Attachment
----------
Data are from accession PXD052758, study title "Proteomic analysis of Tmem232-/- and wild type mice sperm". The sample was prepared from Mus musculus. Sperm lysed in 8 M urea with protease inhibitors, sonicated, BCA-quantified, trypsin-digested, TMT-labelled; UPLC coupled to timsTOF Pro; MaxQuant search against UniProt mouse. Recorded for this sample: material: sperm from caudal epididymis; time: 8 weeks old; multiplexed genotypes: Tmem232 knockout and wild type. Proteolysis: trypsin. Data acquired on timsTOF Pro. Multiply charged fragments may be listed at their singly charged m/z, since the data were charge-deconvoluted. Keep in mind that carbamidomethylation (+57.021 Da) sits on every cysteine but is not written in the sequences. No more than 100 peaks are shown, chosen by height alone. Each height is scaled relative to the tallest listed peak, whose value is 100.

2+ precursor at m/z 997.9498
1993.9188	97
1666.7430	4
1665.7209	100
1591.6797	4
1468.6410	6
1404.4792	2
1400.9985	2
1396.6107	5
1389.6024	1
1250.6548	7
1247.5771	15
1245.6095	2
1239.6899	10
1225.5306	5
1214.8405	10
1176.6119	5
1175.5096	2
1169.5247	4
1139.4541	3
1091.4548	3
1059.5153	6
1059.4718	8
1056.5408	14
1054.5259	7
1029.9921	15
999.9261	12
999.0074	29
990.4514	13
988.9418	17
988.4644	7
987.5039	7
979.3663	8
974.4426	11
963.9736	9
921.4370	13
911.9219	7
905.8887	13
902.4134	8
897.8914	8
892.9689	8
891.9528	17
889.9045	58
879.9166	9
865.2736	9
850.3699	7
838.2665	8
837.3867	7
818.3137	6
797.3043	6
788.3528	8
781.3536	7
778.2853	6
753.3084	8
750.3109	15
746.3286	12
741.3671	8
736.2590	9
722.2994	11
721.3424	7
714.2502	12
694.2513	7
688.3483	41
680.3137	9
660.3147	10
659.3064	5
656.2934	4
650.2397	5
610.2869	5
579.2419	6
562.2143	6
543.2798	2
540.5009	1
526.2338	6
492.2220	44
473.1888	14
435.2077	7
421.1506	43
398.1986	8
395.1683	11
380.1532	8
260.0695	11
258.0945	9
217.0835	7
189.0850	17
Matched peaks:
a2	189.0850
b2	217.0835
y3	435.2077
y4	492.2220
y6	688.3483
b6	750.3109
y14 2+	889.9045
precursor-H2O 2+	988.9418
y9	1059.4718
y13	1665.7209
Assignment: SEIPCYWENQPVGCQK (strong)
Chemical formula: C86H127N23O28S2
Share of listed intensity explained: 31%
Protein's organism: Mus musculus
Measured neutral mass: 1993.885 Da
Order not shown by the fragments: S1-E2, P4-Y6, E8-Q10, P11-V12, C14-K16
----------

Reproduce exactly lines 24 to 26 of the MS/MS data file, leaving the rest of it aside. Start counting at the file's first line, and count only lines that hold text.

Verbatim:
1059.4718	8
1056.5408	14
1054.5259	7